Marriage and kids bad for your waistline, studies find
By Charles Stuart Platkin
|It starts with the wedding cake: Togetherness in eating is part of why many couples pile on the pounds.
Gannett News Service
Once the wedding bells stop ringing, the eating begins.
According to a study by Cornell University's Jeffery Sobal, published in the journal Social Science and Medicine, newlyweds gain more weight on average than singles or people who are widowed or divorced.
Another study, in Obesity Research, reported an average weight gain of six to eight pounds over a two-year period after getting married.
We tend to take on the "bad" eating patterns of our partners. According to Sobal, one of the selection criteria used to pick your spouse is how he/she eats. "If you're a vegetarian, or a gourmet diner, you are more likely to feel comfortable with someone who shares your individual eating traits. Think about it you're going to be eating with this person the rest of your life," says Sobal.
According to David Katz, a professor of public health at Yale University School of Medicine, one reason for weight gain after marriage is the "I've got him/her now, so I don't have to work so hard" mentality.
He also suggests that "increased responsibilities, decreased leisure time, increased stress/financial pressure, and reduced time spent on exercise" are all factors. Also, eating with another person "makes it OK" and more "fun" to consume "sin" foods such as cookies, ice cream, and chips.
And finally, marriage leads to more "regular" meals, at home and at restaurants, which means larger portion sizes and fatty foods.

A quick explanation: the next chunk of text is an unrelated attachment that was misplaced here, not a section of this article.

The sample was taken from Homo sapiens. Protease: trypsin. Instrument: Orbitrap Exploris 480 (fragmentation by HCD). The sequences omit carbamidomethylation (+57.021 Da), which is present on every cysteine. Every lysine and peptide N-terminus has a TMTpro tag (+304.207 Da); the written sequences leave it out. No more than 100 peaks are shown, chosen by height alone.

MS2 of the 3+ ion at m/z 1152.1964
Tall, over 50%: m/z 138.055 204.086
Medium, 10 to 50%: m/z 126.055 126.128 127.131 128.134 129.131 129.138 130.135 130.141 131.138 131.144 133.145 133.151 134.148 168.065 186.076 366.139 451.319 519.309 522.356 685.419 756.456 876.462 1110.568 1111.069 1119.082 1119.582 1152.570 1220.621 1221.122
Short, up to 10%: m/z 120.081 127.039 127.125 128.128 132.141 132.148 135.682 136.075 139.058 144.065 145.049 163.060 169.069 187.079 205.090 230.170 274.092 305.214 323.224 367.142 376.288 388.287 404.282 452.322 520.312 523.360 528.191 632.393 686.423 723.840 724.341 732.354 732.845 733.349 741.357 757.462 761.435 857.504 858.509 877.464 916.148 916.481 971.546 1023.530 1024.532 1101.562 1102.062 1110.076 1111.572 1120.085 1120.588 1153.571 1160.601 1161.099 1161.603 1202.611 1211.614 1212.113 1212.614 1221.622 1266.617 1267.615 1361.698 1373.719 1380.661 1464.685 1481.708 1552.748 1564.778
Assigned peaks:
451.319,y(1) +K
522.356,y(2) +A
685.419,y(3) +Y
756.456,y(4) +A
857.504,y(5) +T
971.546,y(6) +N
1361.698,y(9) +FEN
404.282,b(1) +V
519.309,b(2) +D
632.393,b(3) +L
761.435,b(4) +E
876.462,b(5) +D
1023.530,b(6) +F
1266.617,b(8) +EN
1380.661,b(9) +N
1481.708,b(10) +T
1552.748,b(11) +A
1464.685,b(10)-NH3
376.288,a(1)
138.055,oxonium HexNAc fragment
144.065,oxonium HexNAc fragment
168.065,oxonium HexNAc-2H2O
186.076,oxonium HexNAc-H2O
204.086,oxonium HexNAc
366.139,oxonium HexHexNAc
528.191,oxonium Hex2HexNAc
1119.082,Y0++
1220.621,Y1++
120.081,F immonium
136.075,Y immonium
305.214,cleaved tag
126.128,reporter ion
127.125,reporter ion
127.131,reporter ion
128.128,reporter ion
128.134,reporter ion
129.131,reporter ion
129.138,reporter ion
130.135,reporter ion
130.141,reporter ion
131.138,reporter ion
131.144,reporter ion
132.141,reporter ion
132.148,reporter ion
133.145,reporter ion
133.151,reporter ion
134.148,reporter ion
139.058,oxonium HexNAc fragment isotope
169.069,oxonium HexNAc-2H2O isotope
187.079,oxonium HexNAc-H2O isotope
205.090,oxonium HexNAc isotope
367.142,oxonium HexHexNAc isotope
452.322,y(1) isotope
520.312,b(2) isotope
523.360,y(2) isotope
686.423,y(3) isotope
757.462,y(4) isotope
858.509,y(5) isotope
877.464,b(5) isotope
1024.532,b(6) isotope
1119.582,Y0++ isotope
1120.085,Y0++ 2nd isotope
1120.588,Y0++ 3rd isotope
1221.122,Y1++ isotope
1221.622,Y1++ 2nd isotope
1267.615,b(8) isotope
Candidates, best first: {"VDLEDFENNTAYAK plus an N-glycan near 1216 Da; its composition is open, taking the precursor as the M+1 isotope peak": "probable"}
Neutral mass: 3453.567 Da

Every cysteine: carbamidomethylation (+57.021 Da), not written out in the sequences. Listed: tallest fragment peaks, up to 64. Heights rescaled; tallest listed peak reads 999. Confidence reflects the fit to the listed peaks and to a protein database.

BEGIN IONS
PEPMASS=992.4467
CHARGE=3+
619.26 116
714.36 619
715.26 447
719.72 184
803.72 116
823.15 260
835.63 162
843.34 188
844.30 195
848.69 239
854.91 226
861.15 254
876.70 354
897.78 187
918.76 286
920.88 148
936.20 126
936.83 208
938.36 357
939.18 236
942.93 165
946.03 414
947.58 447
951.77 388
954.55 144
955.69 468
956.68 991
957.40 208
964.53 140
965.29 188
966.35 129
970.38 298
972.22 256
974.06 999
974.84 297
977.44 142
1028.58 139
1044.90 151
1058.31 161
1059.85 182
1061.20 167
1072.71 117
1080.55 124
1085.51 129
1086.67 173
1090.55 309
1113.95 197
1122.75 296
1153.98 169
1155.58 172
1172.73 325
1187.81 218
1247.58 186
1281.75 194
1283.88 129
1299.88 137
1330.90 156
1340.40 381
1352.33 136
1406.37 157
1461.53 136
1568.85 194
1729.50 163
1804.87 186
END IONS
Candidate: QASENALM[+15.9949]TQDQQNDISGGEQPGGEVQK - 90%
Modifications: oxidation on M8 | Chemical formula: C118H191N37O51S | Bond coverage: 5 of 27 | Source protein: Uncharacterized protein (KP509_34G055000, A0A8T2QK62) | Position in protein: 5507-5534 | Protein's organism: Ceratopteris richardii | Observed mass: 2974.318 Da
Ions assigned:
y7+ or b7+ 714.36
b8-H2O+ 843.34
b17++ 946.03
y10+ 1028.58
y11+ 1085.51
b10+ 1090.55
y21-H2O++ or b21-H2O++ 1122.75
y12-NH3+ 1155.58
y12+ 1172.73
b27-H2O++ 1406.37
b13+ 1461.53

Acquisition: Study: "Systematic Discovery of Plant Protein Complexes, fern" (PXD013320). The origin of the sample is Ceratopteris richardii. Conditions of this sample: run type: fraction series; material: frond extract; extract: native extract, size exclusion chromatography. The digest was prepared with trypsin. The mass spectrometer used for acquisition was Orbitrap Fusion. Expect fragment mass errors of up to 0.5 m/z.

In Obesity Research, Robert Jeffery of the University of Minnesota School of Public Health in Minneapolis reported that individuals tend to lose weight after divorce or losing a spouse. Experts are hesitant to speculate exactly why, but "research has shown that dining alone leads to smaller portions and overall decreased consumption," explains Sobal.
According to a new study from Duke University Medical Center appearing in the Journal of Women's Health, researchers found that women face an average 7 percent increased risk of obesity per child born, and men an average of 4 percent.
"On top of the sleepless nights and irregular feeding schedules, there are real changes that couples undergo when starting a family that relate to their food and activity behavior. Couples spend more time at home and become less active, and this is the pattern that they tend to stick with," explains Dr. Lori Bastian, associate professor of medicine at Duke University Medical Center.
As for exercise, who has the time?
So, what can you do to avoid the Wedding Waistline?
Beware of Marital Sabotage: "One of the most common challenges to weight control in marriage is sabotage. This is when one of the pair is threatened by the weight-loss efforts of the other. The resultant behavior is an effort, subtle or not, to undermine the spouse, often by bringing 'seductive' foods into the home," says Katz.
Keep the family peace: Sit down with your family and have a discussion about why it's critical for you to lose weight. Explain that they don't have to modify their way of life, but they should at least support your objective.
"A partner should make it clear that not supporting his or her weight-loss efforts makes it much more difficult to lose," says Sass.
Do it together: Have your entire household eat healthier. Studies have shown that partners who diet together lose more weight than those who don't.
Make it separate: You don't always have to eat the same foods as your partner, meal after meal. Try to cook separately. For instance, you could both have chicken, one grilled and the other fried.
Avoid parental gain: To avoid gaining weight with each child, be conscious of your food choices. Instead of fast food, use low-calorie frozen dinners.
Prepare in advance: If your spouse is a "poor eater" and won't exercise, be prepared. Think about your meals in advance.
Charles Stuart Platkin is a syndicated health, nutrition and fitness columnist. Write to firstname.lastname@example.org.